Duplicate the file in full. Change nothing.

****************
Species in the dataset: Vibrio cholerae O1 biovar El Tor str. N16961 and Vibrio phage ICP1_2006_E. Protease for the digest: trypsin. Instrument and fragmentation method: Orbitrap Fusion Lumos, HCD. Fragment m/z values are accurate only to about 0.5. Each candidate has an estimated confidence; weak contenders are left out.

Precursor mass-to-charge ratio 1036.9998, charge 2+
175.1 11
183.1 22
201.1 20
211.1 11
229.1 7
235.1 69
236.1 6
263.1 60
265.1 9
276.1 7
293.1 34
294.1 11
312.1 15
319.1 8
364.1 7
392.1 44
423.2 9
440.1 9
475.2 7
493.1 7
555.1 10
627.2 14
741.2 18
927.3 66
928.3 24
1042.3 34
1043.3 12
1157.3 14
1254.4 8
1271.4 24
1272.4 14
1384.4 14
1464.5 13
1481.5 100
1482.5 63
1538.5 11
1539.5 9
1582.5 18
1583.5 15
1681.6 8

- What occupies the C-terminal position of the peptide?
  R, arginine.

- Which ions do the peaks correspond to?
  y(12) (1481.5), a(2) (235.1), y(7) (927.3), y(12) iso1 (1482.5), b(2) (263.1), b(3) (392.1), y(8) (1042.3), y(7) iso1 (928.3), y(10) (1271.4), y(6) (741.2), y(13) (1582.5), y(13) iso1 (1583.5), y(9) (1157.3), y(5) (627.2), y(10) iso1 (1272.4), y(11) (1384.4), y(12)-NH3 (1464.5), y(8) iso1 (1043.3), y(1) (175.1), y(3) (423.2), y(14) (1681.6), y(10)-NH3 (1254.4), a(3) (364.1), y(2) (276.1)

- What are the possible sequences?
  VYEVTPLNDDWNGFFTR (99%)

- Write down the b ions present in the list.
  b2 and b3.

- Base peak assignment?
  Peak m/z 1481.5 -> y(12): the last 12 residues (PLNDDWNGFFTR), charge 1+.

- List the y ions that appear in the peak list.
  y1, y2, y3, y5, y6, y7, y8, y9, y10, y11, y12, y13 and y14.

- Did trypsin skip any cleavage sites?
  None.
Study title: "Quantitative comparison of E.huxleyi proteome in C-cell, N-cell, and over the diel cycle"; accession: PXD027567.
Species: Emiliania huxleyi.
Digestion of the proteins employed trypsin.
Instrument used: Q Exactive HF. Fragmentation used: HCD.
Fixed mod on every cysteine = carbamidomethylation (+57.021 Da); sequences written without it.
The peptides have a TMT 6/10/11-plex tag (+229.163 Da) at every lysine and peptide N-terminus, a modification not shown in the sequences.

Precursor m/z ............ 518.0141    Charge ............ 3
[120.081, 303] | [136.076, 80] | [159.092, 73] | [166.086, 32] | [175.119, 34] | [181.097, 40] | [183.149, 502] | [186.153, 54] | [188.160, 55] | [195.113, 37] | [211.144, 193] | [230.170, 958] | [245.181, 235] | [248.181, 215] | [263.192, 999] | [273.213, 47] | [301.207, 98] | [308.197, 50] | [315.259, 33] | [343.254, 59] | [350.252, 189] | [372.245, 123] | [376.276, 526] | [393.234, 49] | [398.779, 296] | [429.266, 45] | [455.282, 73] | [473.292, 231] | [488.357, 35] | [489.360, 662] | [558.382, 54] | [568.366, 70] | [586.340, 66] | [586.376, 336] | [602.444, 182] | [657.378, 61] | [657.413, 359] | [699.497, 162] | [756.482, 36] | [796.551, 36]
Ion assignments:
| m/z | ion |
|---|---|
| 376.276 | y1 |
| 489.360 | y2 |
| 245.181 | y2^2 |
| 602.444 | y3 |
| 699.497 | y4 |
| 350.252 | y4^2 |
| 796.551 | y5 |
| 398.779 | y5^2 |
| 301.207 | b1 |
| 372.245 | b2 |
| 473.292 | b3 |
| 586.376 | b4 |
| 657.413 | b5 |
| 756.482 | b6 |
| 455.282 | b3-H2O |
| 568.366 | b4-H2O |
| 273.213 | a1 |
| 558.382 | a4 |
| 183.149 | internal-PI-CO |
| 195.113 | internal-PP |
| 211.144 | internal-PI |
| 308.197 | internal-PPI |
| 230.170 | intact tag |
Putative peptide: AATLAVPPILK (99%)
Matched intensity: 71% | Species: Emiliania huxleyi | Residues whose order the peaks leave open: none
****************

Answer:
Species in the dataset: Vibrio cholerae O1 biovar El Tor str. N16961 and Vibrio phage ICP1_2006_E. Protease for the digest: trypsin. Instrument and fragmentation method: Orbitrap Fusion Lumos, HCD. Fragment m/z values are accurate only to about 0.5. Each candidate has an estimated confidence; weak contenders are left out.

Precursor mass-to-charge ratio 1036.9998, charge 2+
175.1 11
183.1 22
201.1 20
211.1 11
229.1 7
235.1 69
236.1 6
263.1 60
265.1 9
276.1 7
293.1 34
294.1 11
312.1 15
319.1 8
364.1 7
392.1 44
423.2 9
440.1 9
475.2 7
493.1 7
555.1 10
627.2 14
741.2 18
927.3 66
928.3 24
1042.3 34
1043.3 12
1157.3 14
1254.4 8
1271.4 24
1272.4 14
1384.4 14
1464.5 13
1481.5 100
1482.5 63
1538.5 11
1539.5 9
1582.5 18
1583.5 15
1681.6 8

- What occupies the C-terminal position of the peptide?
  R, arginine.

- Which ions do the peaks correspond to?
  y(12) (1481.5), a(2) (235.1), y(7) (927.3), y(12) iso1 (1482.5), b(2) (263.1), b(3) (392.1), y(8) (1042.3), y(7) iso1 (928.3), y(10) (1271.4), y(6) (741.2), y(13) (1582.5), y(13) iso1 (1583.5), y(9) (1157.3), y(5) (627.2), y(10) iso1 (1272.4), y(11) (1384.4), y(12)-NH3 (1464.5), y(8) iso1 (1043.3), y(1) (175.1), y(3) (423.2), y(14) (1681.6), y(10)-NH3 (1254.4), a(3) (364.1), y(2) (276.1)

- What are the possible sequences?
  VYEVTPLNDDWNGFFTR (99%)

- Write down the b ions present in the list.
  b2 and b3.

- Base peak assignment?
  Peak m/z 1481.5 -> y(12): the last 12 residues (PLNDDWNGFFTR), charge 1+.

- List the y ions that appear in the peak list.
  y1, y2, y3, y5, y6, y7, y8, y9, y10, y11, y12, y13 and y14.

- Did trypsin skip any cleavage sites?
  None.
Study title: "Quantitative comparison of E.huxleyi proteome in C-cell, N-cell, and over the diel cycle"; accession: PXD027567.
Species: Emiliania huxleyi.
Digestion of the proteins employed trypsin.
Instrument used: Q Exactive HF. Fragmentation used: HCD.
Fixed mod on every cysteine = carbamidomethylation (+57.021 Da); sequences written without it.
The peptides have a TMT 6/10/11-plex tag (+229.163 Da) at every lysine and peptide N-terminus, a modification not shown in the sequences.

Precursor m/z ............ 518.0141    Charge ............ 3
[120.081, 303] | [136.076, 80] | [159.092, 73] | [166.086, 32] | [175.119, 34] | [181.097, 40] | [183.149, 502] | [186.153, 54] | [188.160, 55] | [195.113, 37] | [211.144, 193] | [230.170, 958] | [245.181, 235] | [248.181, 215] | [263.192, 999] | [273.213, 47] | [301.207, 98] | [308.197, 50] | [315.259, 33] | [343.254, 59] | [350.252, 189] | [372.245, 123] | [376.276, 526] | [393.234, 49] | [398.779, 296] | [429.266, 45] | [455.282, 73] | [473.292, 231] | [488.357, 35] | [489.360, 662] | [558.382, 54] | [568.366, 70] | [586.340, 66] | [586.376, 336] | [602.444, 182] | [657.378, 61] | [657.413, 359] | [699.497, 162] | [756.482, 36] | [796.551, 36]
Ion assignments:
| m/z | ion |
|---|---|
| 376.276 | y1 |
| 489.360 | y2 |
| 245.181 | y2^2 |
| 602.444 | y3 |
| 699.497 | y4 |
| 350.252 | y4^2 |
| 796.551 | y5 |
| 398.779 | y5^2 |
| 301.207 | b1 |
| 372.245 | b2 |
| 473.292 | b3 |
| 586.376 | b4 |
| 657.413 | b5 |
| 756.482 | b6 |
| 455.282 | b3-H2O |
| 568.366 | b4-H2O |
| 273.213 | a1 |
| 558.382 | a4 |
| 183.149 | internal-PI-CO |
| 195.113 | internal-PP |
| 211.144 | internal-PI |
| 308.197 | internal-PPI |
| 230.170 | intact tag |
Putative peptide: AATLAVPPILK (99%)
Matched intensity: 71% | Species: Emiliania huxleyi | Residues whose order the peaks leave open: none